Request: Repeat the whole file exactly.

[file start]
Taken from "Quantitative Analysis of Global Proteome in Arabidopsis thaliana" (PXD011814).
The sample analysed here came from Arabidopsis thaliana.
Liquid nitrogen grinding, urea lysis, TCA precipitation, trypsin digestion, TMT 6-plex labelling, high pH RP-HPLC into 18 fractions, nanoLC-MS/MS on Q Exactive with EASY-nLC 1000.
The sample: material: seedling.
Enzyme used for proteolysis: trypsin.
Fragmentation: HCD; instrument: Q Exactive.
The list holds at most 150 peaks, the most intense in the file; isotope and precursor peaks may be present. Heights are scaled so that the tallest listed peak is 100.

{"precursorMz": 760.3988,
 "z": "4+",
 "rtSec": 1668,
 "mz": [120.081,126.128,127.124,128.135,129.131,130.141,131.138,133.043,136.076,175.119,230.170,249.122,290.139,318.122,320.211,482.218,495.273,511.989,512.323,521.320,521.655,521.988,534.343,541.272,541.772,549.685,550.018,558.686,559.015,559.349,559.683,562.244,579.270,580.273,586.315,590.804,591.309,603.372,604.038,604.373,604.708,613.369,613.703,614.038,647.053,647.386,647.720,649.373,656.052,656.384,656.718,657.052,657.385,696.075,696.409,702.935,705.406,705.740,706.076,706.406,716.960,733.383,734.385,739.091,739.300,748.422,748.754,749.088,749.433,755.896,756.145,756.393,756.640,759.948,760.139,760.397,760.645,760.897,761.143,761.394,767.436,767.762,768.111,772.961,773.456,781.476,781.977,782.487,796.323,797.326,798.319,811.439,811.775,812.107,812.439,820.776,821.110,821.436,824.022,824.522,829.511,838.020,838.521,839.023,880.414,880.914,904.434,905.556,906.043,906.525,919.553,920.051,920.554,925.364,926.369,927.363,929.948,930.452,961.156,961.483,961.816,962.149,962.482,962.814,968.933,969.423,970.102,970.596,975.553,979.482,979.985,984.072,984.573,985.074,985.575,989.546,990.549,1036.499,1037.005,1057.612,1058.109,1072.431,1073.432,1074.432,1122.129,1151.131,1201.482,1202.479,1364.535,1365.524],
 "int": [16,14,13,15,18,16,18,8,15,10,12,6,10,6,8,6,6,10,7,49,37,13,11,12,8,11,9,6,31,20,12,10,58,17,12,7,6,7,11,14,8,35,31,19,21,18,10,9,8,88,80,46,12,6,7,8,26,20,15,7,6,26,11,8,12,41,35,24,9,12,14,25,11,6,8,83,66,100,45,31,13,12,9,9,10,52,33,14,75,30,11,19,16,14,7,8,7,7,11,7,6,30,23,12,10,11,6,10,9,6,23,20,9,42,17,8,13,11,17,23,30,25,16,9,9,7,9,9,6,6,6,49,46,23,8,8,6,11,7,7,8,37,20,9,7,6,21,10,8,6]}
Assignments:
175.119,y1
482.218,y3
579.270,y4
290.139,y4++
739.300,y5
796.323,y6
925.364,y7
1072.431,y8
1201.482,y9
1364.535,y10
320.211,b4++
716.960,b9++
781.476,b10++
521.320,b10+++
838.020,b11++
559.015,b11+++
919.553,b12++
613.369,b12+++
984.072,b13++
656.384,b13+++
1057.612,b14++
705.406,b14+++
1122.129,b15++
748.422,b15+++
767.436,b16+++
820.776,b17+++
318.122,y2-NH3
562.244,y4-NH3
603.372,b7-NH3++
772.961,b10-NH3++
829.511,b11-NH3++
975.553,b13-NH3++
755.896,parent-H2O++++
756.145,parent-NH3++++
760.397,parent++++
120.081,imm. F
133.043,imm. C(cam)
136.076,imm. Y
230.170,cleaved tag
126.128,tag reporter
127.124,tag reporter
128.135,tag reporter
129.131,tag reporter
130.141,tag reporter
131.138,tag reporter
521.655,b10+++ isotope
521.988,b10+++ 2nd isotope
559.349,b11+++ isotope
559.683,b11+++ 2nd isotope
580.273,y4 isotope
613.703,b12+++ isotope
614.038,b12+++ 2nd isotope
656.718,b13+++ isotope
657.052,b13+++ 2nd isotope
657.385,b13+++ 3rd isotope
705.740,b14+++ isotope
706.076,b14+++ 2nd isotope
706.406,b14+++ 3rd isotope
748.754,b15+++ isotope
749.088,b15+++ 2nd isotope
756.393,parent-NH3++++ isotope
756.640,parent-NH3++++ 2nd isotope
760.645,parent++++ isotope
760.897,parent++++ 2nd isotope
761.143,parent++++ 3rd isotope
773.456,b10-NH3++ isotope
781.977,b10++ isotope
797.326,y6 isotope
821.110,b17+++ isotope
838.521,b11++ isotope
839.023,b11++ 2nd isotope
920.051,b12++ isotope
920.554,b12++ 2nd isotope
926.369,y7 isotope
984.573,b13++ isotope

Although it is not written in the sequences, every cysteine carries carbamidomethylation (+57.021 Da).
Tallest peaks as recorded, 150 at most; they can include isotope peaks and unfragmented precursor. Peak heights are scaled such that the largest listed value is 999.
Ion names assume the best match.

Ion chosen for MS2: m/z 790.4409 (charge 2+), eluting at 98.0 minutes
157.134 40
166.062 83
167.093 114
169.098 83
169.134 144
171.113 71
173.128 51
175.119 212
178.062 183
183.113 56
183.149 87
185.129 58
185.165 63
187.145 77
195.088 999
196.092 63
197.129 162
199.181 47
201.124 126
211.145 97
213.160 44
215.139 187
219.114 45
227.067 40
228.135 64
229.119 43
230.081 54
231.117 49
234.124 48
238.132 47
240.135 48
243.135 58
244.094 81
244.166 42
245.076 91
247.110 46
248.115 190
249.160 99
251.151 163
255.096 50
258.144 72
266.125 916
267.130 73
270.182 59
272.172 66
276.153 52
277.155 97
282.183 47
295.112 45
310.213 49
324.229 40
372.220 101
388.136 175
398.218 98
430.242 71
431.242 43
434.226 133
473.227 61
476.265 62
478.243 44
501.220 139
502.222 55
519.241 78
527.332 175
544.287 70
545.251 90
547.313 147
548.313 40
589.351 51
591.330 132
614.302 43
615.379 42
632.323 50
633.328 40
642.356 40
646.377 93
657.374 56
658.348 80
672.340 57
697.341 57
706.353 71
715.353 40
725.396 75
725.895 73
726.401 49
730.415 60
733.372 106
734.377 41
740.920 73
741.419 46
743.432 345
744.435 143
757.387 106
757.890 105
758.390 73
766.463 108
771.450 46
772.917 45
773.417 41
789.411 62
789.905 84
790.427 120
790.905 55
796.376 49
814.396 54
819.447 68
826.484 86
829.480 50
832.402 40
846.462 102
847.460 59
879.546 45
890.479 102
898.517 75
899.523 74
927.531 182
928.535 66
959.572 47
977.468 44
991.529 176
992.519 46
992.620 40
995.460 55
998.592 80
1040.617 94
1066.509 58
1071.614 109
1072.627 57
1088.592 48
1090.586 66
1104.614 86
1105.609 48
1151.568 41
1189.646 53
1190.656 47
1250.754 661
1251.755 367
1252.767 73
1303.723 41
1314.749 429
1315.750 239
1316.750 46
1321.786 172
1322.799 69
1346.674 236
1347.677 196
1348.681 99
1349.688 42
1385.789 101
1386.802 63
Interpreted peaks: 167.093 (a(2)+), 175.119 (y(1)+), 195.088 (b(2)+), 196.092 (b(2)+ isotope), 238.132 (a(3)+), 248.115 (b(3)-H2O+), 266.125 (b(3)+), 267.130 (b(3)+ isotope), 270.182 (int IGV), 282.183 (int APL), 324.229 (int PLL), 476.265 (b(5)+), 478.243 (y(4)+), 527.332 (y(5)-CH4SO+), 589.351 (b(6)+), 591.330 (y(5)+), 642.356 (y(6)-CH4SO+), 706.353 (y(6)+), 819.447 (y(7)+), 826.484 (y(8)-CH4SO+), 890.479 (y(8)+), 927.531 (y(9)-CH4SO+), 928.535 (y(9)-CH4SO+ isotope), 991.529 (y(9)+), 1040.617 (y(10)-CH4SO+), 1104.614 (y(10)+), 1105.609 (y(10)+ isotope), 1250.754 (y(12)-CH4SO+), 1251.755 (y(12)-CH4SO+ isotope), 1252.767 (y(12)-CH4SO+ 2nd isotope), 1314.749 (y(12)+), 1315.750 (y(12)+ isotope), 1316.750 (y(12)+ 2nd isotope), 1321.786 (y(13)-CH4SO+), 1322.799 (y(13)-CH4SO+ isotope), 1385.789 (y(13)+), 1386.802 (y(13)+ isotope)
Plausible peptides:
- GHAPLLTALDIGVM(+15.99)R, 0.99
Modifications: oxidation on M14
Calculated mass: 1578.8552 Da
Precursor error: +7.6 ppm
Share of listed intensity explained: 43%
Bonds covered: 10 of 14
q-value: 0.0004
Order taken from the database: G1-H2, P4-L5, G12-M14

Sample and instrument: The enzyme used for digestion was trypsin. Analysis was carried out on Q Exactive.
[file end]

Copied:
Taken from "Quantitative Analysis of Global Proteome in Arabidopsis thaliana" (PXD011814).
The sample analysed here came from Arabidopsis thaliana.
Liquid nitrogen grinding, urea lysis, TCA precipitation, trypsin digestion, TMT 6-plex labelling, high pH RP-HPLC into 18 fractions, nanoLC-MS/MS on Q Exactive with EASY-nLC 1000.
The sample: material: seedling.
Enzyme used for proteolysis: trypsin.
Fragmentation: HCD; instrument: Q Exactive.
The list holds at most 150 peaks, the most intense in the file; isotope and precursor peaks may be present. Heights are scaled so that the tallest listed peak is 100.

{"precursorMz": 760.3988,
 "z": "4+",
 "rtSec": 1668,
 "mz": [120.081,126.128,127.124,128.135,129.131,130.141,131.138,133.043,136.076,175.119,230.170,249.122,290.139,318.122,320.211,482.218,495.273,511.989,512.323,521.320,521.655,521.988,534.343,541.272,541.772,549.685,550.018,558.686,559.015,559.349,559.683,562.244,579.270,580.273,586.315,590.804,591.309,603.372,604.038,604.373,604.708,613.369,613.703,614.038,647.053,647.386,647.720,649.373,656.052,656.384,656.718,657.052,657.385,696.075,696.409,702.935,705.406,705.740,706.076,706.406,716.960,733.383,734.385,739.091,739.300,748.422,748.754,749.088,749.433,755.896,756.145,756.393,756.640,759.948,760.139,760.397,760.645,760.897,761.143,761.394,767.436,767.762,768.111,772.961,773.456,781.476,781.977,782.487,796.323,797.326,798.319,811.439,811.775,812.107,812.439,820.776,821.110,821.436,824.022,824.522,829.511,838.020,838.521,839.023,880.414,880.914,904.434,905.556,906.043,906.525,919.553,920.051,920.554,925.364,926.369,927.363,929.948,930.452,961.156,961.483,961.816,962.149,962.482,962.814,968.933,969.423,970.102,970.596,975.553,979.482,979.985,984.072,984.573,985.074,985.575,989.546,990.549,1036.499,1037.005,1057.612,1058.109,1072.431,1073.432,1074.432,1122.129,1151.131,1201.482,1202.479,1364.535,1365.524],
 "int": [16,14,13,15,18,16,18,8,15,10,12,6,10,6,8,6,6,10,7,49,37,13,11,12,8,11,9,6,31,20,12,10,58,17,12,7,6,7,11,14,8,35,31,19,21,18,10,9,8,88,80,46,12,6,7,8,26,20,15,7,6,26,11,8,12,41,35,24,9,12,14,25,11,6,8,83,66,100,45,31,13,12,9,9,10,52,33,14,75,30,11,19,16,14,7,8,7,7,11,7,6,30,23,12,10,11,6,10,9,6,23,20,9,42,17,8,13,11,17,23,30,25,16,9,9,7,9,9,6,6,6,49,46,23,8,8,6,11,7,7,8,37,20,9,7,6,21,10,8,6]}
Assignments:
175.119,y1
482.218,y3
579.270,y4
290.139,y4++
739.300,y5
796.323,y6
925.364,y7
1072.431,y8
1201.482,y9
1364.535,y10
320.211,b4++
716.960,b9++
781.476,b10++
521.320,b10+++
838.020,b11++
559.015,b11+++
919.553,b12++
613.369,b12+++
984.072,b13++
656.384,b13+++
1057.612,b14++
705.406,b14+++
1122.129,b15++
748.422,b15+++
767.436,b16+++
820.776,b17+++
318.122,y2-NH3
562.244,y4-NH3
603.372,b7-NH3++
772.961,b10-NH3++
829.511,b11-NH3++
975.553,b13-NH3++
755.896,parent-H2O++++
756.145,parent-NH3++++
760.397,parent++++
120.081,imm. F
133.043,imm. C(cam)
136.076,imm. Y
230.170,cleaved tag
126.128,tag reporter
127.124,tag reporter
128.135,tag reporter
129.131,tag reporter
130.141,tag reporter
131.138,tag reporter
521.655,b10+++ isotope
521.988,b10+++ 2nd isotope
559.349,b11+++ isotope
559.683,b11+++ 2nd isotope
580.273,y4 isotope
613.703,b12+++ isotope
614.038,b12+++ 2nd isotope
656.718,b13+++ isotope
657.052,b13+++ 2nd isotope
657.385,b13+++ 3rd isotope
705.740,b14+++ isotope
706.076,b14+++ 2nd isotope
706.406,b14+++ 3rd isotope
748.754,b15+++ isotope
749.088,b15+++ 2nd isotope
756.393,parent-NH3++++ isotope
756.640,parent-NH3++++ 2nd isotope
760.645,parent++++ isotope
760.897,parent++++ 2nd isotope
761.143,parent++++ 3rd isotope
773.456,b10-NH3++ isotope
781.977,b10++ isotope
797.326,y6 isotope
821.110,b17+++ isotope
838.521,b11++ isotope
839.023,b11++ 2nd isotope
920.051,b12++ isotope
920.554,b12++ 2nd isotope
926.369,y7 isotope
984.573,b13++ isotope

Although it is not written in the sequences, every cysteine carries carbamidomethylation (+57.021 Da).
Tallest peaks as recorded, 150 at most; they can include isotope peaks and unfragmented precursor. Peak heights are scaled such that the largest listed value is 999.
Ion names assume the best match.

Ion chosen for MS2: m/z 790.4409 (charge 2+), eluting at 98.0 minutes
157.134 40
166.062 83
167.093 114
169.098 83
169.134 144
171.113 71
173.128 51
175.119 212
178.062 183
183.113 56
183.149 87
185.129 58
185.165 63
187.145 77
195.088 999
196.092 63
197.129 162
199.181 47
201.124 126
211.145 97
213.160 44
215.139 187
219.114 45
227.067 40
228.135 64
229.119 43
230.081 54
231.117 49
234.124 48
238.132 47
240.135 48
243.135 58
244.094 81
244.166 42
245.076 91
247.110 46
248.115 190
249.160 99
251.151 163
255.096 50
258.144 72
266.125 916
267.130 73
270.182 59
272.172 66
276.153 52
277.155 97
282.183 47
295.112 45
310.213 49
324.229 40
372.220 101
388.136 175
398.218 98
430.242 71
431.242 43
434.226 133
473.227 61
476.265 62
478.243 44
501.220 139
502.222 55
519.241 78
527.332 175
544.287 70
545.251 90
547.313 147
548.313 40
589.351 51
591.330 132
614.302 43
615.379 42
632.323 50
633.328 40
642.356 40
646.377 93
657.374 56
658.348 80
672.340 57
697.341 57
706.353 71
715.353 40
725.396 75
725.895 73
726.401 49
730.415 60
733.372 106
734.377 41
740.920 73
741.419 46
743.432 345
744.435 143
757.387 106
757.890 105
758.390 73
766.463 108
771.450 46
772.917 45
773.417 41
789.411 62
789.905 84
790.427 120
790.905 55
796.376 49
814.396 54
819.447 68
826.484 86
829.480 50
832.402 40
846.462 102
847.460 59
879.546 45
890.479 102
898.517 75
899.523 74
927.531 182
928.535 66
959.572 47
977.468 44
991.529 176
992.519 46
992.620 40
995.460 55
998.592 80
1040.617 94
1066.509 58
1071.614 109
1072.627 57
1088.592 48
1090.586 66
1104.614 86
1105.609 48
1151.568 41
1189.646 53
1190.656 47
1250.754 661
1251.755 367
1252.767 73
1303.723 41
1314.749 429
1315.750 239
1316.750 46
1321.786 172
1322.799 69
1346.674 236
1347.677 196
1348.681 99
1349.688 42
1385.789 101
1386.802 63
Interpreted peaks: 167.093 (a(2)+), 175.119 (y(1)+), 195.088 (b(2)+), 196.092 (b(2)+ isotope), 238.132 (a(3)+), 248.115 (b(3)-H2O+), 266.125 (b(3)+), 267.130 (b(3)+ isotope), 270.182 (int IGV), 282.183 (int APL), 324.229 (int PLL), 476.265 (b(5)+), 478.243 (y(4)+), 527.332 (y(5)-CH4SO+), 589.351 (b(6)+), 591.330 (y(5)+), 642.356 (y(6)-CH4SO+), 706.353 (y(6)+), 819.447 (y(7)+), 826.484 (y(8)-CH4SO+), 890.479 (y(8)+), 927.531 (y(9)-CH4SO+), 928.535 (y(9)-CH4SO+ isotope), 991.529 (y(9)+), 1040.617 (y(10)-CH4SO+), 1104.614 (y(10)+), 1105.609 (y(10)+ isotope), 1250.754 (y(12)-CH4SO+), 1251.755 (y(12)-CH4SO+ isotope), 1252.767 (y(12)-CH4SO+ 2nd isotope), 1314.749 (y(12)+), 1315.750 (y(12)+ isotope), 1316.750 (y(12)+ 2nd isotope), 1321.786 (y(13)-CH4SO+), 1322.799 (y(13)-CH4SO+ isotope), 1385.789 (y(13)+), 1386.802 (y(13)+ isotope)
Plausible peptides:
- GHAPLLTALDIGVM(+15.99)R, 0.99
Modifications: oxidation on M14
Calculated mass: 1578.8552 Da
Precursor error: +7.6 ppm
Share of listed intensity explained: 43%
Bonds covered: 10 of 14
q-value: 0.0004
Order taken from the database: G1-H2, P4-L5, G12-M14

Sample and instrument: The enzyme used for digestion was trypsin. Analysis was carried out on Q Exactive.